Nelson made Nash the anti-Stockton, and Mavs love results
April 28, 2001
By Brad Townsend, Staff Writer
Dallas Morning News
Mavericks point guard Steve Nash rolls his eyes. Utah counterpart John Stockton winces. They are trying to be polite, but their body languages scream otherwise.
"Please don't do it. Don't compare us again."
For Stockton, it's a matter of principle. His typically impeccable but understated play is a major reason Utah leads Dallas 2-0 in this best-of-five, first-round playoff series. Stockton and the Jazz didn't get where they are by being drawn into comparisons.
"For me to stop and analyze someone on the other team takes away from my team," Stockton says.
Now consider Nash's perspective. He seems embarrassed to be mentioned in the same sentence with the NBA's all-time assist and steals leader.
Nash says "skin tone" is the only reason media and fans compare he and Stockton. He worries that Stockton might be "insulted." Obviously, the last thing the Mavericks need is a more motivated Stockton.
"He's as good as anybody," Nash says. "When you look at his playoff experience, comparing us is comical."
Truth is, there was a time not long ago when Nash strove to pour himself into the Stockton mold. It might surprise Mavericks fans that coach Don Nelson stepped in and steered Nash to a different path.
In reality, Nash's grudging willingness to play less like Stockton is a primary reason the Mavericks won 53 games this season.
And if this makes any sense, the less the 27-year-old Nash mirrors his 39-year-old, future Hall of Fame counterpart on Saturday, the better Dallas' chances of getting back in this series.
"In our offense, I'm asked to be a lot more aggressive offensively," Nash says. "I'm expected to score more."
So far, Nash is one of the few Mavericks who has done his part in this series. He is averaging 20 points and 6.5 assists. He has shot 50 percent from the field and made 13 of 14 free throws.
But if Dirk Nowitzki and Juwan Howard continue to shoot 32 percent and 42 percent, respectively, Nash might need to play more selfishly on offense, a decidedly un-Stockton-like trait. Shoot more? Until late last season, Nash would have squirmed at such a suggestion. Internally, perhaps he still does. But a tongue-lashing from Nelson in March 2000, followed by a brief benching, got the message across.
Actually, Nelson was equally concerned about Nowitzki's play but believed Nowitzki was too young for harsh appraisal.
"Maybe I was a little too hard on (Nash), but he needed to get the point," Nelson says. "He needed to listen to me because I needed him to play a certain way, and he wasn't doing it.
"He wanted to be John Stockton Jr., and he was failing. He was too unselfish, and I needed a scorer. I asked him lots of times, and he just kept playing his own way. It was a tough moment for him and for me, very uncomfortable, but it needed to be done."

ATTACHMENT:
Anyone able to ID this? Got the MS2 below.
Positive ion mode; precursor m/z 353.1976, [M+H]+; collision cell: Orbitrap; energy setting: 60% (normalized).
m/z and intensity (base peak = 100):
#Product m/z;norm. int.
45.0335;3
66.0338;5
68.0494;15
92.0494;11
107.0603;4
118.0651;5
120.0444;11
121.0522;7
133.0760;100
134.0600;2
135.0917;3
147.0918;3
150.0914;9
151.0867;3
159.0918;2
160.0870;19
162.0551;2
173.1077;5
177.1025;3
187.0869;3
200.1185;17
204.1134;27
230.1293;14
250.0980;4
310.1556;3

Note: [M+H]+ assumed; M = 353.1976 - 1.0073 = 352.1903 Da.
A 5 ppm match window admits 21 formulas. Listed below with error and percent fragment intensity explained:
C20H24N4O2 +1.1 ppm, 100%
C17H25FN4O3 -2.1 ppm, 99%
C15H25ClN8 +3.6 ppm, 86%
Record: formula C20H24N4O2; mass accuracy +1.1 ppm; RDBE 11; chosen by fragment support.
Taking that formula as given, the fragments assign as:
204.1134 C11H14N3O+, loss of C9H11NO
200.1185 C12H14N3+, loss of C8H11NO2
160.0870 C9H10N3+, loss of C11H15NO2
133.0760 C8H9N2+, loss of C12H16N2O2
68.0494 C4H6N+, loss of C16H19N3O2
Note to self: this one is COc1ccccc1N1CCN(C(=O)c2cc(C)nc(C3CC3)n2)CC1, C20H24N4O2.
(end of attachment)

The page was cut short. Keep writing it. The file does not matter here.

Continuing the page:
Who could blame Nash for resisting? For most of his college and pro career, he had been compared to Stockton. Naturally so.
Both grew up in the Pacific Northwest: Stockton in Spokane, Wash., Nash in Victoria, British Columbia. Both played at West Coast Conference colleges: Stockton at Gonzaga, Nash at Santa Clara.
Nash became the fourth player to lead the WCC in scoring and assists in the same season, a feat first accomplished by Stockton. Ironically, Nash achieved his career high of 40 points against Gonzaga.
For crying out loud, Nash's middle name (and his father's first name) is John.
"He was a terrific player in college, and he's become a terrific player in the NBA," Stockton says. Don't ask Stockton to be more specific, nothing personal.
"I don't want to get into that," he says. "Obviously, he's done very well."
Obviously, painfully so for the Mavericks, Stockton's mental and physical approaches are as effective as ever after 17 seasons.
He has averaged 14.5 points and 13.5 assists in this series. He has only five turnovers to Nash's nine. Wear and tear? Stockton has averaged 39.5 minutes this series - more than 10 minutes above his season average.
"He looks the same to me," says Mavericks guard Vernon Maxwell, a veteran who has had his share of battles with Stockton. "He knows how to win. It's an attitude. That's the way he plays. That's the way he goes about his business."
While the Mavericks look to Nash on Saturday for offense first and ball distribution second, they will try to prevent Stockton from doing what he does best.
Look for more of the Dallas half-court trap that was effective late in Game 2. Nash and Michael Finley each have tried to guard Stockton, with little success. The trap prevents Stockton from starting and dictating every Jazz possession.
"He makes the players around him better," Howard says. "We tried our best [in Game 2] as far as keeping the ball out of his hands."
Stockton remains a point guard to be marveled, but in his Mavericks counterpart's case, not entirely emulated.
Sure, Nelson wishes the often-injured Nash were as durable as Stockton. He is pleased that Nash has some of Stockton's hard-nosed and creative traits.
But the coach is more interested in Nash continuing to be the point guard the Mavericks need him to be.
"Had he been with a different organization, he might be more like Stockton," Nelson says. "I'm glad I got my way, though."
Dallas Morning News Staff writers Jodie Valade and Marc Stein contributed to this report.
|6-1, 175||Size||6-3, 195|
|Gonzaga ('84)||College||Santa Clara ('96)|
|No. 12||Jersey||No. 13|
|Supercuts||Hairstyle||Roll out of bed|